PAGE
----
Three ways that the waterfall model would benefit my future project and career goals are: it would make sure that every phase of my software’s development was complete and satisfactory, it would also make sure that my working process and model is easy to explain to any sub-contractors that I may work with, and, if a software that I developed was noteworthy enough, I would have an easy framework to use when writing a report or explanation about a software that I created.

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Firstly, when referring to my phases of development being complete and satisfactory, the waterfall model’s overall philosophy is that a developer should not progress into their next working phase unless the previous phase has been fully documented and accounted for. This means that, over time, I will often perform many verifiable self-checks on my own developments before moving to the next step in software development.

The second benefit is that the waterfall model would be easier to explain to any sub-contractors that I am working with on a project than other models. This is mainly due to the fact that the waterfall model is fairly straightforward in concept, theory, and practice. Once I lay out the six phases of the model, the sub-contractors are to move through the six phases in the exact order that they are presented in and can only progress through phases when the previous phases have been thoroughly reviewed.

The third benefit is that it is an easy framework to use when explaining the process of a software’s development in an academic or technical writing document. Since the waterfall method is a simplified and direct working model, explaining each of the six phases in detail will not be as difficult because the documentation of reviews and checking should already be on hand for reference.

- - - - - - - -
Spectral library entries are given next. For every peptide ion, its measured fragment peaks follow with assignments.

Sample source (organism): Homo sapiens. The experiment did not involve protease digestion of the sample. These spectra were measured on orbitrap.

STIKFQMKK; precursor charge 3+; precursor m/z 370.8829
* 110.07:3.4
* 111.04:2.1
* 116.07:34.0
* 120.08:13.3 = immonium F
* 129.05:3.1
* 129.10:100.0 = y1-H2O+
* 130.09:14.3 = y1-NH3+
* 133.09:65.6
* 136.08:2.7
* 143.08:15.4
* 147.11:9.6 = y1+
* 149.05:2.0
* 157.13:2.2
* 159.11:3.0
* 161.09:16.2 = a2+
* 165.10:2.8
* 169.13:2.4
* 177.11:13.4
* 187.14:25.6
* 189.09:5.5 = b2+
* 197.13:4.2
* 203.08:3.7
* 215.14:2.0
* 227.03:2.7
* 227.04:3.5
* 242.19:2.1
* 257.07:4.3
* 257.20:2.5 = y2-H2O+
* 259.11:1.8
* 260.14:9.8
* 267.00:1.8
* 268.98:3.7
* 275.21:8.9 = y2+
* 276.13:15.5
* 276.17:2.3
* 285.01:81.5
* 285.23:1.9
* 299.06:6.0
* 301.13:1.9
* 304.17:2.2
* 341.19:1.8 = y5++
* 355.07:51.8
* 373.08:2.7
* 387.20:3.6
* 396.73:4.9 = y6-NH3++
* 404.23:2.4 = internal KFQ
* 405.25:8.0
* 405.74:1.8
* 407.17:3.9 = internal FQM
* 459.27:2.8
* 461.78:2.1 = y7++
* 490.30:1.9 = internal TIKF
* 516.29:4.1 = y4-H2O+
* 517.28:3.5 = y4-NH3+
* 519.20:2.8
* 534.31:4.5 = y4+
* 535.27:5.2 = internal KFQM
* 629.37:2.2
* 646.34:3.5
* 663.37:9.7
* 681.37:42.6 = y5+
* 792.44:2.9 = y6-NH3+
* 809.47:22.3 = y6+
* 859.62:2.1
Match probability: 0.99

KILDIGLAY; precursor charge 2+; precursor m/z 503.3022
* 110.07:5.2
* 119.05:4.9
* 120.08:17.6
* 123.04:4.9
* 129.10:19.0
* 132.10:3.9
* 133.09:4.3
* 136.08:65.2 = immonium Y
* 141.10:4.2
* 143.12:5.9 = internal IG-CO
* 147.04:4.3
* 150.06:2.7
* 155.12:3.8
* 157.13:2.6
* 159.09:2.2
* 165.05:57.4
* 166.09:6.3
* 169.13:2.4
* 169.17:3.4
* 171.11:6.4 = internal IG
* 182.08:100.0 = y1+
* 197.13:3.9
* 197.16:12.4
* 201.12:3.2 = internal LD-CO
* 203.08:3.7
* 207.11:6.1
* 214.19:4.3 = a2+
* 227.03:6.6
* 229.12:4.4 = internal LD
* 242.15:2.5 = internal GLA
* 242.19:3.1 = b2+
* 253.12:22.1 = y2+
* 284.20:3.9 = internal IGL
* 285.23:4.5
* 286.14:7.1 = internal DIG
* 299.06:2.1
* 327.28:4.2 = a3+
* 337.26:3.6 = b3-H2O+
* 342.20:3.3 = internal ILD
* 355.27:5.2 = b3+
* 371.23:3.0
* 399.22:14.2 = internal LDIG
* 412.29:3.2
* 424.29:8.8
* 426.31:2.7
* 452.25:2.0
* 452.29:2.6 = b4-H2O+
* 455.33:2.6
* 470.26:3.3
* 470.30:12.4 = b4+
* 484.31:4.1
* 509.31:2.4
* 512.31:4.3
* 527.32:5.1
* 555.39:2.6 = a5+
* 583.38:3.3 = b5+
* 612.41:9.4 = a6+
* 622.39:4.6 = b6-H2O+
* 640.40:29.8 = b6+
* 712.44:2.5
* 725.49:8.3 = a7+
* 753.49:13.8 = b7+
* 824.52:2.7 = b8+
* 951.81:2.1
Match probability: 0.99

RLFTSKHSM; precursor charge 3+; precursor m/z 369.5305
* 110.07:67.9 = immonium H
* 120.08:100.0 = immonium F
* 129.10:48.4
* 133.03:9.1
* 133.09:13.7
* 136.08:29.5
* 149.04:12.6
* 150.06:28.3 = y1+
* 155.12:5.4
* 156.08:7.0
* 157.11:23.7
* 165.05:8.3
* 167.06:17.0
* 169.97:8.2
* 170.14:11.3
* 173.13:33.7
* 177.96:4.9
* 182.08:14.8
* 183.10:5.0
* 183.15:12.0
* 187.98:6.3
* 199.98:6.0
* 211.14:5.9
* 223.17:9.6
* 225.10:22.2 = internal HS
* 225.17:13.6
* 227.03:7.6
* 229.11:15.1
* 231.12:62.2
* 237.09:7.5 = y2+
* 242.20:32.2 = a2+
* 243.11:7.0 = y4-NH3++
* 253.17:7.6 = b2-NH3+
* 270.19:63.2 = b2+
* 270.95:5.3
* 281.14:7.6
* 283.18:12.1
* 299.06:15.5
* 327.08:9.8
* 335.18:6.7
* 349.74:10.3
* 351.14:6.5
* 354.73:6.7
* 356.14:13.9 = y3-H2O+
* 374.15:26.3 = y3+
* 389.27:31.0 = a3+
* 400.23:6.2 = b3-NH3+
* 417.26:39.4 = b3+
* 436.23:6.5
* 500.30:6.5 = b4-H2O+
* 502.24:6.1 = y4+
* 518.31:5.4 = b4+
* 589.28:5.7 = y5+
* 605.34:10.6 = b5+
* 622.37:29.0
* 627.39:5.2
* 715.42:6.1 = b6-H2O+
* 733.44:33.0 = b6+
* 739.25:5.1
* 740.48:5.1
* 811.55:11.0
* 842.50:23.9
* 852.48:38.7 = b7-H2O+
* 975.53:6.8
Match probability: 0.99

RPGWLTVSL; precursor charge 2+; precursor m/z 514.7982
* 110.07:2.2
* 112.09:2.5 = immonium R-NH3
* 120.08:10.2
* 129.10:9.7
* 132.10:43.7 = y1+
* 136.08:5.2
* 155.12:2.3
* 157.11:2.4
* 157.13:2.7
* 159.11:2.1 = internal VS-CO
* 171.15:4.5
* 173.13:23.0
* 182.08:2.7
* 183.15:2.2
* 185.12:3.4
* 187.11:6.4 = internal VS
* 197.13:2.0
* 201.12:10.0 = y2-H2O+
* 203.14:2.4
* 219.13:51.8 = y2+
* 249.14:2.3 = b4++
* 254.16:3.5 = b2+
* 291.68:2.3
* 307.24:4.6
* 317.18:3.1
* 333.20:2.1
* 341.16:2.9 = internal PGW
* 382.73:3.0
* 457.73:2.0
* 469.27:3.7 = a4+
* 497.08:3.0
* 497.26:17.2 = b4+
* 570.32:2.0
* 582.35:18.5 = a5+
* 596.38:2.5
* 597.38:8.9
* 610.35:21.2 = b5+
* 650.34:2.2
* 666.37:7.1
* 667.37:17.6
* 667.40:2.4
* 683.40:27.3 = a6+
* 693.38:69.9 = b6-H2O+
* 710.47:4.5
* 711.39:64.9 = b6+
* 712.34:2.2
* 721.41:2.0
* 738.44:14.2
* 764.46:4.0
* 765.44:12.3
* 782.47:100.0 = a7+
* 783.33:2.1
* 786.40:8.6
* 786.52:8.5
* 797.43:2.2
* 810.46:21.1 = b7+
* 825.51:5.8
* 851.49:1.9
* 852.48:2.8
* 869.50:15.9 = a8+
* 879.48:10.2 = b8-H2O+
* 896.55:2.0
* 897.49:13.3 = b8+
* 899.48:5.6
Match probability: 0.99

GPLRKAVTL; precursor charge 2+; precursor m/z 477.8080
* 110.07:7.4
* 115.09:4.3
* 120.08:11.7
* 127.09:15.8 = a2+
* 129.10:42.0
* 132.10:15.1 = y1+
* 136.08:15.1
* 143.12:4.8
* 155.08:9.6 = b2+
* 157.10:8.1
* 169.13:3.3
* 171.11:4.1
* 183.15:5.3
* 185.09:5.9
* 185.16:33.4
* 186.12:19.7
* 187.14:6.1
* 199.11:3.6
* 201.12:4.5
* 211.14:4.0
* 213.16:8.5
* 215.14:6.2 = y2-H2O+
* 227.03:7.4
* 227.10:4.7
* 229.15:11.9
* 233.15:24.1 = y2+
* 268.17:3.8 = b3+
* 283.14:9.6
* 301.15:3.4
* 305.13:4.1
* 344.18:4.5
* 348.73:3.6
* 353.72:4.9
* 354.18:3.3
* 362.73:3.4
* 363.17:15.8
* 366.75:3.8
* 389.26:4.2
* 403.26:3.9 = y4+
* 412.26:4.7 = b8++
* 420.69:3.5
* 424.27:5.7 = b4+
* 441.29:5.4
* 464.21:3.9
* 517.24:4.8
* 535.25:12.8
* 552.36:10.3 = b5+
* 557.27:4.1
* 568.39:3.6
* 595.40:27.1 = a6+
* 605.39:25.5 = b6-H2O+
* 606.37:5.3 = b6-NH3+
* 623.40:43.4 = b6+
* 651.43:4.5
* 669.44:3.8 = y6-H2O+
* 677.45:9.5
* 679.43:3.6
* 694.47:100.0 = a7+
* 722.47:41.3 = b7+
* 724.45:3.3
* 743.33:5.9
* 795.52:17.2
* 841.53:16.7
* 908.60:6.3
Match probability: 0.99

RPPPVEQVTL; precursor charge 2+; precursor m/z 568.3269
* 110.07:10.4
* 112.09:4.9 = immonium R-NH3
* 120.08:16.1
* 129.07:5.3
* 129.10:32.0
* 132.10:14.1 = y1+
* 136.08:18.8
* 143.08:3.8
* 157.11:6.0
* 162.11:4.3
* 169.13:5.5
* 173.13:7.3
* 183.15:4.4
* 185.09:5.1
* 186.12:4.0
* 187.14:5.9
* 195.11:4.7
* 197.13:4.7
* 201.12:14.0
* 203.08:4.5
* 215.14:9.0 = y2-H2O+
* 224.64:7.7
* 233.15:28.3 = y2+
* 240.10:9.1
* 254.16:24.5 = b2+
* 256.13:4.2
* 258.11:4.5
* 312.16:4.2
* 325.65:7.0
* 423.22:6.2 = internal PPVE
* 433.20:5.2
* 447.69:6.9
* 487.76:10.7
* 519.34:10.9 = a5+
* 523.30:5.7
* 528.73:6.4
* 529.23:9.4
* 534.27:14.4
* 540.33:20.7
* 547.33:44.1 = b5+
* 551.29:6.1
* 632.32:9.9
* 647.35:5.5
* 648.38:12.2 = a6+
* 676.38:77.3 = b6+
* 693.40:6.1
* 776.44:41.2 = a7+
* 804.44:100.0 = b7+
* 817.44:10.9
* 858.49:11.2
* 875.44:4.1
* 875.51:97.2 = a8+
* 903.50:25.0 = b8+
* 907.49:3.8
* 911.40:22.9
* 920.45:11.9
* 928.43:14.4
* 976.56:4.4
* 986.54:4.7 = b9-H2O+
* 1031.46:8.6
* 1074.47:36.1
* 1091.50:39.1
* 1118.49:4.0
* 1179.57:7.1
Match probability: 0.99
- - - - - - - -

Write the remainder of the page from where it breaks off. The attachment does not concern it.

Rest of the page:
Even though these three benefits of using the waterfall method are present, there are also three drawbacks that developers should consider when deciding whether or not to utilize this method. For one, when assisting a client who is having software issues, they may not be familiar with the history of the software that they are asking a developer to work with. If neither the developer nor the client can determine where the intervention should begin, the servicing developer may have to begin from scratch which will increase working time and costs on the client.

Another drawback to the waterfall model is that there are some organizations and think tanks that look down on the waterfall model. Some organizations even go as far to be anti-waterfall model. This can hinder my future career prospects and projects because certain clients may end up falling into this line of thought and could have certain apprehensions about me, personally, as a developer because I utilize this particular working model. Also, if a larger organization has apprehensions about this certain working model, that limits the level of future contracts that I can secure in the future. Seeing as how various United States governmental agencies are always in need of quality software developers and cybersecurity agents.

Finally, the traditional waterfall model of project development does not encourage any type of retroactive editing or revision. Only if I were to use one of the modified versions of the waterfall model of development would I be able to fix mistakes from previous phases that I was unable to catch until the testing or operations phase of development. This causes issues down the line because I may have to work with multiple developers at once, and their working models may encourage constant editing and revision, which would strongly contradict with my working habits and may cause a type of professional friction in the workplace.